My friend got the Mushroom Stroganoff with linguini noodles. While the pasta was tasty, the name was deceiving as we were expecting a thick stroganoff-like sauce. Instead, there was a thin sauce with lots of mushrooms and a lemon aftertaste. It was good, but not what we were expecting.

So, all in all, I would say this restaurant is probably hit or miss depending upon what you order. Our appetizers were really good. The entrees not so much. And the drink wasn't that flavorful either. The prices are pretty cheap with my burger only being $7 and the pasta only $8. The service wasn't that great either.  If you are going to only be in SLC for a day, this isn't the restaurant I'd recommend you go to, but if you are there for a week, definitely check it out. The menu is extensive and other items are likely to be better than the entrees we ordered.

Sage's Cafe
234 West 900 South
Salt Lake City, UT 84111
(801) 322-3790

Sage's Cafe on Urbanspoon

Friday, December 12, 2014

PIGS Animal Sanctuary, Shepherdstown, WV

I've been to a few animal sanctuaries in my life, but only one in my immediate area. My boyfriend, Chris, found one that is only an hour and a half outside of DC that I had never heard of so we made a trip to go visit it. PIGS Animal Sanctuary is located in Shepherdstown, West Virginia and is a place of refuge for abused, abandoned, neglected, and unwanted animals. It is called "PIGS" because when they first opened, they just had pigs. Now they house almost 500 animals.

The Executive Director, Melissa Susko, was kind enough to take us on a tour, which is something she only offers twice a month. We started at the cat area where there were so many cats of various backgrounds. There were feral cats and cats with neurological disorders. She spoke passionately and respectfully about all of them.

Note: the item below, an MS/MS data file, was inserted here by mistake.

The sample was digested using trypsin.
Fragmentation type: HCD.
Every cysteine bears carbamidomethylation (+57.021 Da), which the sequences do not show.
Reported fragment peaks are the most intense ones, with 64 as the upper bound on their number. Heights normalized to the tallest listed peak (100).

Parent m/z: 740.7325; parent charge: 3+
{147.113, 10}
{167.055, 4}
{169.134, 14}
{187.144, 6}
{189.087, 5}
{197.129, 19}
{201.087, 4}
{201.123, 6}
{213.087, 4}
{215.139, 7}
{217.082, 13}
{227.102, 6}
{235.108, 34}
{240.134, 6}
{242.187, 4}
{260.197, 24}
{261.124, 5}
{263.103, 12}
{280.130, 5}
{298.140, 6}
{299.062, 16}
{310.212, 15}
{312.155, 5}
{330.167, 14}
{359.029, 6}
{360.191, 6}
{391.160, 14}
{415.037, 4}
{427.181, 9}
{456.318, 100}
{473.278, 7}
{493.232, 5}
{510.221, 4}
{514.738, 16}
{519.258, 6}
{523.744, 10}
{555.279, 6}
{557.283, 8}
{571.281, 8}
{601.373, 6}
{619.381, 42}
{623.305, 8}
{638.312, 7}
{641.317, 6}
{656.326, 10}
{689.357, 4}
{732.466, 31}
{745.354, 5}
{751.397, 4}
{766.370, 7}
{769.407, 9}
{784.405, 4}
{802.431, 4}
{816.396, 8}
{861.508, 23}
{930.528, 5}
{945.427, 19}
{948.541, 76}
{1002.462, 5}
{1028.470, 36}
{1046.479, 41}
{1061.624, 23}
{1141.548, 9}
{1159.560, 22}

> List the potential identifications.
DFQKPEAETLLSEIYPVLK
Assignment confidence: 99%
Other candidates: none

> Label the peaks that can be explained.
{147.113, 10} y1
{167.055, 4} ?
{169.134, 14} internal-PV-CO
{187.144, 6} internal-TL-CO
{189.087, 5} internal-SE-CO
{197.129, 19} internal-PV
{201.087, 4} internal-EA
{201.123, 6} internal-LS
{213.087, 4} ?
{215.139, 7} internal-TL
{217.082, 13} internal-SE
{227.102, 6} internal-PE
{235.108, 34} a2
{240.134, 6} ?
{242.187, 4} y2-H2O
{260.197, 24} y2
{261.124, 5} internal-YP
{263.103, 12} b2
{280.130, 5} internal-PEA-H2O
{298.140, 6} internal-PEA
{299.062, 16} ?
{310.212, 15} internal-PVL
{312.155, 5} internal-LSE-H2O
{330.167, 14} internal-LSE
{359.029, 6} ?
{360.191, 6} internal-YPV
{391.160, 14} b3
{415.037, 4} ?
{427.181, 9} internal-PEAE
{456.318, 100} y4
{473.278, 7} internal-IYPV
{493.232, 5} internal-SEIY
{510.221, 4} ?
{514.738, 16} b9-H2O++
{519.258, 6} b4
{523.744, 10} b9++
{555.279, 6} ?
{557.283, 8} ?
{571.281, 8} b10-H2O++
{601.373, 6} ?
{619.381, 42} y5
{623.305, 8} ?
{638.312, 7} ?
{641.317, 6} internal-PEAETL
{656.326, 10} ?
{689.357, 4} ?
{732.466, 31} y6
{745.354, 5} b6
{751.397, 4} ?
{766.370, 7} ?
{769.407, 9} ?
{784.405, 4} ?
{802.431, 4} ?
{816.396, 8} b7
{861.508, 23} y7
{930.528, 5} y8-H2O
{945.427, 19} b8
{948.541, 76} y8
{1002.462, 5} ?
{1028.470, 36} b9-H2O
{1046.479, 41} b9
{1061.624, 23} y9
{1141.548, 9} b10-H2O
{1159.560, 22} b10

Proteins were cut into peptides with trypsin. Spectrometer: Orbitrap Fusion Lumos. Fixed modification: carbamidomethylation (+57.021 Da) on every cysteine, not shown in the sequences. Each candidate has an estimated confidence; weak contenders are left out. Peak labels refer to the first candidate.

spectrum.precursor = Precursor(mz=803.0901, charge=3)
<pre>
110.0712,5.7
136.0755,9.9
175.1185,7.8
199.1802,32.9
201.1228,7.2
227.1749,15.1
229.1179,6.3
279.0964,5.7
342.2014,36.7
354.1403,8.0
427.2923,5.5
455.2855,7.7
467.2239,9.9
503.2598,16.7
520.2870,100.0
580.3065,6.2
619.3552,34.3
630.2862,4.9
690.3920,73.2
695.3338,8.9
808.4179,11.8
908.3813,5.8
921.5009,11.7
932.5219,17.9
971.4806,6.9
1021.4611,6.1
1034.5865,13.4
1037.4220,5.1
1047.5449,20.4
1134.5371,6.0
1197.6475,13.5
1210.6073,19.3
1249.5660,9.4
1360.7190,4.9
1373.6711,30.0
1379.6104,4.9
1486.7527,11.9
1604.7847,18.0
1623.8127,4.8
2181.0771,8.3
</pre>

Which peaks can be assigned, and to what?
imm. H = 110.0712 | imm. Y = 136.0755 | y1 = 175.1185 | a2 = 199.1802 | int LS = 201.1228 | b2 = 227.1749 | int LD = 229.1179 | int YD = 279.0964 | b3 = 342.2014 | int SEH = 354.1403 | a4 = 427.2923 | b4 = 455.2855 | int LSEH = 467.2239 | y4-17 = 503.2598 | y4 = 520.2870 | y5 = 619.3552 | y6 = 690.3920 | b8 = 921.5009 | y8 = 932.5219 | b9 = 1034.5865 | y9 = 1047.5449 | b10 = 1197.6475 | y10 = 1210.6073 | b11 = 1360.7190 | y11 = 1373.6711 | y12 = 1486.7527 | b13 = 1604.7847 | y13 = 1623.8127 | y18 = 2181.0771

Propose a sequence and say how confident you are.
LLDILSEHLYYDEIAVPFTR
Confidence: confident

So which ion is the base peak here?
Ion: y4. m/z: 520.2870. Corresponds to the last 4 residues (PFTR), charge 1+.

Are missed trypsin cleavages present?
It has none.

Around the corner, was a separate place for cats diagnosed with Feline HIV. They were beautiful.

Next, we went to see the large pigs. There were beautiful, friendly pigs in a huge area. Most of them were in the pond and covered in mud. So cute. A few came up to say, "hello," including an older pig with cancer. She explained how they removed several masses, but they just kept returning. The mud protects them from sun damage, but, behind their ears tends to get sunburned anyway. Some had skin cancer behind the ears.

Then, she showed us all of the pot-bellied pigs. PIGS was opened when having pot-bellied pigs was all the rage. Once they became full-sized though, no one wanted them and they ended up at this sanctuary.

There was a dog area where all the rescued dogs were who couldn't live with humans or other animals. Most were in their own pens.

Lastly, she introduced us to the horses and donkeys, each with their own remarkable stories.

PIGS is an amazing place and Melissa's passion for the animals is evident as she tells their stories factually, respectfully, and passionately. Even if you can't visit PIGS, consider a donation. This amazing place costs $25,000 per month to operate and all of it is funded by donations. To read more about them go here. Thank you, Melissa, and all of your volunteers and Board members for all that you do for these wonderful animals.

Wednesday, December 10, 2014

Omar's Rawtopia, Salt Lake City

I was flying into Salt Lake City airport on a Wednesday morning and thought I'd only have one meal in the city. So as I began my research, I came across a little restaurant called Omar's Rawtopia. The reviews for it were great, the pictures of the food looked spectacular, but the website was very basic. I wasn't sure what to make of that, but figured I'd give it a shot anyway.

Located in the Sugar House neighborhood of Salt Lake City, Rawtopia is nestled on a block with other small businesses like clothing and antiques. I walked in from the street and to the right there was a case filled with vegan desserts. It looked more like a take-out joint as there were a bunch of things for sale in the front and in the back, there was a very small, simple dining room. I wondered if many people stayed to dine in. There was only one other table occupied at that moment.